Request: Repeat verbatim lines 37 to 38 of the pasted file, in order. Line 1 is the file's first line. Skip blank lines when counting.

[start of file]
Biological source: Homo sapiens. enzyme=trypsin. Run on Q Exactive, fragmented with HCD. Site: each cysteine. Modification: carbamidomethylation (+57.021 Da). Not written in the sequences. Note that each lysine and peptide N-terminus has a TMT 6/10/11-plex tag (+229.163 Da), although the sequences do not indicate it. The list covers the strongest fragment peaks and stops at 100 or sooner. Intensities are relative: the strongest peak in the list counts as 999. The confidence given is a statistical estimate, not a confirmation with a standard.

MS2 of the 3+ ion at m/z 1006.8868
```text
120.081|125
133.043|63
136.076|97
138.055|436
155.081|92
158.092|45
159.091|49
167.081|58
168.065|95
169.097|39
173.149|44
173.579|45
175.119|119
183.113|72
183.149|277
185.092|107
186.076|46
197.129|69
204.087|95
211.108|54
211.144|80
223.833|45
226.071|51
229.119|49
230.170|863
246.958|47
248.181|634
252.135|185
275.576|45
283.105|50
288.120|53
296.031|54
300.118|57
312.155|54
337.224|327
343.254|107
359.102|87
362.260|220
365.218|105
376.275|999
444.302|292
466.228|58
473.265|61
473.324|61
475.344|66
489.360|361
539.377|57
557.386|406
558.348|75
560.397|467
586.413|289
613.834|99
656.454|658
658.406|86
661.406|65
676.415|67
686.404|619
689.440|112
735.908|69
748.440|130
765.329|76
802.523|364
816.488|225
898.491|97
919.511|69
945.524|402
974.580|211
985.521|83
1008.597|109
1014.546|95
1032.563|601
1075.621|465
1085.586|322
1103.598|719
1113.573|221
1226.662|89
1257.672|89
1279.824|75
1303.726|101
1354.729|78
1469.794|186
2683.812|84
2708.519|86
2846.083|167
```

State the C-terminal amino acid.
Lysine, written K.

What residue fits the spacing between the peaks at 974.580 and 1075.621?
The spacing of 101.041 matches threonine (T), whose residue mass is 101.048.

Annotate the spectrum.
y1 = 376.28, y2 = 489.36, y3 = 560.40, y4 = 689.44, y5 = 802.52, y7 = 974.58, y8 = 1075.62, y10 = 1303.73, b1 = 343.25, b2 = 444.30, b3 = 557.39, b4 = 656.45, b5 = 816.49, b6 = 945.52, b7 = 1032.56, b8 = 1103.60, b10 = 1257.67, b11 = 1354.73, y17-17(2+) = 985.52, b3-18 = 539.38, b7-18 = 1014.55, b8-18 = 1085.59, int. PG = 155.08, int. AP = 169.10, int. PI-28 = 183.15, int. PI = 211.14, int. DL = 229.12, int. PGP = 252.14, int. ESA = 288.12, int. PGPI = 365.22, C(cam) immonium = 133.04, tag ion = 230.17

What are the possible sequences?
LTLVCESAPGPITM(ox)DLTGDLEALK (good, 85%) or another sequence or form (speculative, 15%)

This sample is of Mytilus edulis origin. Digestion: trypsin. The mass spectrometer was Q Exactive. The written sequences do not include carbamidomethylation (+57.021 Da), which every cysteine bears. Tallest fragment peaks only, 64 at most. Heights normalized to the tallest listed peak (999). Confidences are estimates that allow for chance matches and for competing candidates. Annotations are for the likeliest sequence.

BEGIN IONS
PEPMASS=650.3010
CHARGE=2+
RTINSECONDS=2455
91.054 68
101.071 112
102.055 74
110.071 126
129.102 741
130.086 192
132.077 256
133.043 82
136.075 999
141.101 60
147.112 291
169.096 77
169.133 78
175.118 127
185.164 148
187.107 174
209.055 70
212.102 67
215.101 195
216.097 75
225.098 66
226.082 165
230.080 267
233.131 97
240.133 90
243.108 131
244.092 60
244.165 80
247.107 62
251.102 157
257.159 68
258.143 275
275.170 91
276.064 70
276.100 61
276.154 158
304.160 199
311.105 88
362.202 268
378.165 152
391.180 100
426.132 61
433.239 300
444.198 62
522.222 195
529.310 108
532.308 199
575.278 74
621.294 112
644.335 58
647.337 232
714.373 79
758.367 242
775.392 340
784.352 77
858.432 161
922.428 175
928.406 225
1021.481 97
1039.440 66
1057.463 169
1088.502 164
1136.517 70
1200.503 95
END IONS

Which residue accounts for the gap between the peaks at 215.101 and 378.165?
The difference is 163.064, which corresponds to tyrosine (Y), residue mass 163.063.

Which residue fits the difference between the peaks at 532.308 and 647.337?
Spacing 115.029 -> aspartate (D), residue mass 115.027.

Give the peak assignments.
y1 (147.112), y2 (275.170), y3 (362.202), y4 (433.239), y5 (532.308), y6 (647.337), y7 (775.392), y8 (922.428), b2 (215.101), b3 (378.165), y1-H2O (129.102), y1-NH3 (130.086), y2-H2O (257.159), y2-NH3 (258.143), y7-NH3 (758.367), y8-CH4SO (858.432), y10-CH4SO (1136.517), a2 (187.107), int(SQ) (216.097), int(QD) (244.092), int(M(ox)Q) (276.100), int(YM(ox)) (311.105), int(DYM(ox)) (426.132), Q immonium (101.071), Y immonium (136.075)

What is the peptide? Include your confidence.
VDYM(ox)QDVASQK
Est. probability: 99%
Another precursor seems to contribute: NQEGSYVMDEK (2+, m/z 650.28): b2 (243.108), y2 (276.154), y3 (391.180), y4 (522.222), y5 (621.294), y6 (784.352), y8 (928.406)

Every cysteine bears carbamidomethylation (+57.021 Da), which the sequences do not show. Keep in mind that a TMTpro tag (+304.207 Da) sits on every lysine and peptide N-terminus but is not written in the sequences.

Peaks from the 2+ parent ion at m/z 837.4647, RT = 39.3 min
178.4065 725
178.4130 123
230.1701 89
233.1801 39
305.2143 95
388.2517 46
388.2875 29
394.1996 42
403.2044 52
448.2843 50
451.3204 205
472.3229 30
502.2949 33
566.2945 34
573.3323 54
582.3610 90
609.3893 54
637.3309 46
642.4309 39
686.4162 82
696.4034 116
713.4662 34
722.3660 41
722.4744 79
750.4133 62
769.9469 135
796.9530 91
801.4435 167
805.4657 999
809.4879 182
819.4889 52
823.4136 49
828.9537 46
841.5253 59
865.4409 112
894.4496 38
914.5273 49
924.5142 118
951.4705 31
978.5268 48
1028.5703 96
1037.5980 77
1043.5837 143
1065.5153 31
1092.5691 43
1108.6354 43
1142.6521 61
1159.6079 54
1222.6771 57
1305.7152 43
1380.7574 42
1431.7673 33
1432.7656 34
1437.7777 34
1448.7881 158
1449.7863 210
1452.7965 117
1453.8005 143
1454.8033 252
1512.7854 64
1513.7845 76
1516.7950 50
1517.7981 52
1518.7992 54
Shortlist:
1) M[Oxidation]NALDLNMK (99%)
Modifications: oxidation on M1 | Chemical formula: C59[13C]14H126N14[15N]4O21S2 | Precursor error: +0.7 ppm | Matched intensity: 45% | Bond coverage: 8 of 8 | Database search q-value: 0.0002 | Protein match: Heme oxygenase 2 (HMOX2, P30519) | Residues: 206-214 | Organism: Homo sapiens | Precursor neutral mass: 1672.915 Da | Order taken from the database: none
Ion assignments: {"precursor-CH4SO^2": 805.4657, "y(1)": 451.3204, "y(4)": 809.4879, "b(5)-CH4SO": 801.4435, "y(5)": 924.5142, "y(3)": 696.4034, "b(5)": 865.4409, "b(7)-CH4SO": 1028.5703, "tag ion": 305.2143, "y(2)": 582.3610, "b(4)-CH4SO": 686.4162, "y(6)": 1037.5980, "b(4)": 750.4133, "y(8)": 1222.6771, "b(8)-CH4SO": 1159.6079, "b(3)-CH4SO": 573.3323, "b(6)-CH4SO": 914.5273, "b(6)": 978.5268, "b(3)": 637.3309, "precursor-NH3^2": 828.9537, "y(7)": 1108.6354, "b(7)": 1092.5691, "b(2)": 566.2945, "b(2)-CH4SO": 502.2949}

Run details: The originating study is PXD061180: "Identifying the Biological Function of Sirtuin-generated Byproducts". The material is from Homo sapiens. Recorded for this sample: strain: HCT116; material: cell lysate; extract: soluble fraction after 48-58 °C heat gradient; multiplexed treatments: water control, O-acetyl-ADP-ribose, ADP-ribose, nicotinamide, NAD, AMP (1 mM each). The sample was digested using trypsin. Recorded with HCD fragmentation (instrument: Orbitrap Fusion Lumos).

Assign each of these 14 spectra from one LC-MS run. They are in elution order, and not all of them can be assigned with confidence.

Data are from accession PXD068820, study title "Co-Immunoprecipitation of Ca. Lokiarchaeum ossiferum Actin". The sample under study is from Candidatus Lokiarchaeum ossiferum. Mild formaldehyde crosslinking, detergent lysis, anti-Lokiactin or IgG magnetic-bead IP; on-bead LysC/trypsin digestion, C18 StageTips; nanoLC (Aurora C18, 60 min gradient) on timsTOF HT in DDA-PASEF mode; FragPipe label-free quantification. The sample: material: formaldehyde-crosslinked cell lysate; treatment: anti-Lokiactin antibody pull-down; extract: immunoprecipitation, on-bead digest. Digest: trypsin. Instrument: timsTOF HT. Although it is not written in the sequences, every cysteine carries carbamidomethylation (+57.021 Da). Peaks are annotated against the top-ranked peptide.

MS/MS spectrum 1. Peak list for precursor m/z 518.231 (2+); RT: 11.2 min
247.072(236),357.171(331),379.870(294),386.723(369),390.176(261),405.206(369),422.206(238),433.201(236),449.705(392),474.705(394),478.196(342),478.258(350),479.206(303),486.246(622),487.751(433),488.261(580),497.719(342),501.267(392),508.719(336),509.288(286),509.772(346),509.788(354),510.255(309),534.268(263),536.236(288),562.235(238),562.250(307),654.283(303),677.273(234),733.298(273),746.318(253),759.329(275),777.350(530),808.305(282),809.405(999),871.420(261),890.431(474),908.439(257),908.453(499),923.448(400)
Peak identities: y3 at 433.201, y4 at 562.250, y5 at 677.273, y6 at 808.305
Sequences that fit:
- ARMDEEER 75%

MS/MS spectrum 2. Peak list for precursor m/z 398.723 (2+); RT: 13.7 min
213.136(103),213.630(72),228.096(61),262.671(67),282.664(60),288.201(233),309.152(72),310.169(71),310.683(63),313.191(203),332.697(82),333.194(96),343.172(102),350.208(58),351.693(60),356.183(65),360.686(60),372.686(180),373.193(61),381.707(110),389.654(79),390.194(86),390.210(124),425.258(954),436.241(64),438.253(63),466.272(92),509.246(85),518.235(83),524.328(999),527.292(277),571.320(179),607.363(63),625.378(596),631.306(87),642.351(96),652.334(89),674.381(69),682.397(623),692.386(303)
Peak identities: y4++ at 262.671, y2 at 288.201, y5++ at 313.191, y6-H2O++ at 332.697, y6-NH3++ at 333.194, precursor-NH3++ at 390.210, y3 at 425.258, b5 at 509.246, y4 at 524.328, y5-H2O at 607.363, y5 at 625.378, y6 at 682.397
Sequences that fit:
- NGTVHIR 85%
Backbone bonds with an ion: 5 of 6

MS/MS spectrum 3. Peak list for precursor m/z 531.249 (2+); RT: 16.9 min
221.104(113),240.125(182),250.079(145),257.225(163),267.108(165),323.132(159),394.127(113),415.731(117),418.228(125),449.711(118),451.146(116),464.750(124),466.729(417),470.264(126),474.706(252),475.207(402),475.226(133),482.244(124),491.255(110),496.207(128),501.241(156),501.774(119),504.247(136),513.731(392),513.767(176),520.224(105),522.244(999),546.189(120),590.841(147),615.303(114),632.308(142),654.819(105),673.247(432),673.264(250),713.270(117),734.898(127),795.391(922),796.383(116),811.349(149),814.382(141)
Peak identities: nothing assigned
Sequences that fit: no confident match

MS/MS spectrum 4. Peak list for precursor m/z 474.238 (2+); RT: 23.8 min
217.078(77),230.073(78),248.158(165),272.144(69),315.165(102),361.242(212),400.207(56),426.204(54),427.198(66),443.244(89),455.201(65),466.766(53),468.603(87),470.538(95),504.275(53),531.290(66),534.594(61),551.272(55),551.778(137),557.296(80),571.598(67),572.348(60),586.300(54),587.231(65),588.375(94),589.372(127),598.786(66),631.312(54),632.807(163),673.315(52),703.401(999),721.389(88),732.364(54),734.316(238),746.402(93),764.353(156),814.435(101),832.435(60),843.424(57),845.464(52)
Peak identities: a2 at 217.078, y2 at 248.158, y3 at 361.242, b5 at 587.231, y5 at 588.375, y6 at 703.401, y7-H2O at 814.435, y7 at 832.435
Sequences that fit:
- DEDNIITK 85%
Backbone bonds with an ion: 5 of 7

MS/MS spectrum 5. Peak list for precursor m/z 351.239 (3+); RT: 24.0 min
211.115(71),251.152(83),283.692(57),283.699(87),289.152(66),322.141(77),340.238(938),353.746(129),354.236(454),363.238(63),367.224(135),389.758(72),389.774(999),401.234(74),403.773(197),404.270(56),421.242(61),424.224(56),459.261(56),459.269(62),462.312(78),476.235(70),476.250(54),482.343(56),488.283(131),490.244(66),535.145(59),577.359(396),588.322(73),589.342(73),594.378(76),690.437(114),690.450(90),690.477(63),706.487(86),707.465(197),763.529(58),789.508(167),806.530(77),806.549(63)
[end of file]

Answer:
312.155|54
337.224|327